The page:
For me personally, I have no qualms about setting a 63-character randomly-generated PSK on my access points. Yes, it may be difficult to enter into smart-devices and such. But the thing I keep reminding myself with this is that I only need to enter it one time per device. Adding new devices to my network is a relatively rare and insignificant occurrence, in comparison to the amount of time I actually use the network and the security enhancement of a nigh-unbreakable password.

If you can't live with punching in a 63-character randomly-generated password one time per device on your network, scale it down until you get to something more easily digestible for yourself. Perhaps find a sensible way to make a long, seemingly-random password that actually makes sense to you. Depending on how far you want to go to secure your network, you may also want to consider defense-in-depth additions such as MAC address filtering, network partitioning (i.e.: firewall between Wi-Fi & LAN), and VPN.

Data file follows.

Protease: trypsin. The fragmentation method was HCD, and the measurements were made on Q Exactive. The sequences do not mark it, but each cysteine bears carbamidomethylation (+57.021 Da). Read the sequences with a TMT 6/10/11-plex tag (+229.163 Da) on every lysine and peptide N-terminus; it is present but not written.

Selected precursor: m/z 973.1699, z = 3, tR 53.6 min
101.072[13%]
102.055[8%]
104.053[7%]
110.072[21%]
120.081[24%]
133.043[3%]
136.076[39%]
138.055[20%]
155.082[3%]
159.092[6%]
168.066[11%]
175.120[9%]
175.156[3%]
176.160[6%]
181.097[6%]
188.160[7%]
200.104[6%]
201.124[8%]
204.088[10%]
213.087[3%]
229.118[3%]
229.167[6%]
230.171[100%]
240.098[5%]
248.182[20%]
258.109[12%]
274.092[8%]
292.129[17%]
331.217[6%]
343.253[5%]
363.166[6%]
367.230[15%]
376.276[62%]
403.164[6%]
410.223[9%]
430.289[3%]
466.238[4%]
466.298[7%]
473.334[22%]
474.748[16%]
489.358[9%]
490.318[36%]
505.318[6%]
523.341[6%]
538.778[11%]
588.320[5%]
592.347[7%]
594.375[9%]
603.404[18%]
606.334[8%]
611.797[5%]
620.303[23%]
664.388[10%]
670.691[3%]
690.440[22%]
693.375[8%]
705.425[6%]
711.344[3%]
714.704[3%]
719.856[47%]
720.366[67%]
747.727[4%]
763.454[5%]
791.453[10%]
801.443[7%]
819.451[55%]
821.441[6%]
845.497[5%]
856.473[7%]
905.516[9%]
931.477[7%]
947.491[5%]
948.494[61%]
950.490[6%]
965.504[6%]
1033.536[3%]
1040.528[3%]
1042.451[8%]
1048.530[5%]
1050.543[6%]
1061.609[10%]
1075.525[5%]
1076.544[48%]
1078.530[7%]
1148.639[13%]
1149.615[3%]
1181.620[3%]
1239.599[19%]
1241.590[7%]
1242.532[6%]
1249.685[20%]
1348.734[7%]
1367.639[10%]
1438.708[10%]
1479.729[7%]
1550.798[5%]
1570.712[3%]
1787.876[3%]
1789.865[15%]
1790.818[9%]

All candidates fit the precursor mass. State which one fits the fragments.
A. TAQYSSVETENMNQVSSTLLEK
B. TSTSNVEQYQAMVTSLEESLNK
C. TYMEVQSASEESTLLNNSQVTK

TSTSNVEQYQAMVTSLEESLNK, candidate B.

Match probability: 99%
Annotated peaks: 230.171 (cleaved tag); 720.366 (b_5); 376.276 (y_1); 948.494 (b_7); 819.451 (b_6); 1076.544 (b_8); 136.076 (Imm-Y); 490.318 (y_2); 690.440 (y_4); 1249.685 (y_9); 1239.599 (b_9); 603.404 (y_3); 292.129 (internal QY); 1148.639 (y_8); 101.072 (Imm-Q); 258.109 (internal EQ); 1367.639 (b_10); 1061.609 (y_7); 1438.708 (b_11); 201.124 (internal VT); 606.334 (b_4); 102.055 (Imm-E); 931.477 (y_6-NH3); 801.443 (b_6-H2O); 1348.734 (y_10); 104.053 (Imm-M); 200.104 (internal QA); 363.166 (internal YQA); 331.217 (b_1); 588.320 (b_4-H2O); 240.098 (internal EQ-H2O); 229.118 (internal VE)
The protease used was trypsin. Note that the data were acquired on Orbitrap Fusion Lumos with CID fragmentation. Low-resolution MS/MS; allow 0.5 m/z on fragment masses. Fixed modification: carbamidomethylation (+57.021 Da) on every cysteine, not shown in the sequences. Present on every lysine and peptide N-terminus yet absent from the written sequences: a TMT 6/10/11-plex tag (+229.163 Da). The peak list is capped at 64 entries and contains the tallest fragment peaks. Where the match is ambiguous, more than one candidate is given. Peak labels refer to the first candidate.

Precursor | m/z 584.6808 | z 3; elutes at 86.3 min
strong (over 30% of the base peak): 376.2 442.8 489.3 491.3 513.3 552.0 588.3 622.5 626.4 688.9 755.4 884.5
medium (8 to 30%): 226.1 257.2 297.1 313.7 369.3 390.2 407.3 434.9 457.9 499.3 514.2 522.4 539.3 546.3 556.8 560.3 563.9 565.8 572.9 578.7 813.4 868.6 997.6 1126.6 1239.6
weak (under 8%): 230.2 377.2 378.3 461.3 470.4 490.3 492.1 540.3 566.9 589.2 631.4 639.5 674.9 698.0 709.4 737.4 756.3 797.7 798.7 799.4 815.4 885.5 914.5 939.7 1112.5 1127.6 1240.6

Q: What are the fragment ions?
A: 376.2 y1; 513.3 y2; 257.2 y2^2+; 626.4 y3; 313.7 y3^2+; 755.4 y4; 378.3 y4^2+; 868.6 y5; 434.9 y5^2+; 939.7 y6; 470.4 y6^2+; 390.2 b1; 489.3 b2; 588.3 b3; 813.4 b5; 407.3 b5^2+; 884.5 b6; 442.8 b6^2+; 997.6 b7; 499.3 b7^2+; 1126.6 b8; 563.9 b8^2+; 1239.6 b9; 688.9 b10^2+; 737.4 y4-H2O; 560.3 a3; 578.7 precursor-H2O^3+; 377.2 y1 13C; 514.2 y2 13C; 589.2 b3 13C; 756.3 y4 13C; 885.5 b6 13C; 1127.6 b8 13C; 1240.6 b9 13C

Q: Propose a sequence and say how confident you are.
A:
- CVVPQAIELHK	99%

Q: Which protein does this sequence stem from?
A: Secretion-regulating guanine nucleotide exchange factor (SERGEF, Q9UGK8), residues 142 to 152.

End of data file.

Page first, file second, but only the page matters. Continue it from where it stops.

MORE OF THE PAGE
As far as general password recommendations (Wi-Fi and otherwise) go, here's my suggestion:

  • 15 character minimum.
    • Many older standards say 8, most new standards say 12, and some even recommend 20 or more.
    • I say 15 as a bare minimum, because it forces older versions of Windows to not store the insecure LANMAN hash.
  • Use all 4 character types.
    • Uppercase letters
    • Lowercase letters
    • Numbers
    • Symbols
  • Avoid including actual words, or simple variations of words, in your password.
    • "password"
    • "P@$$w0rd"
    • etc.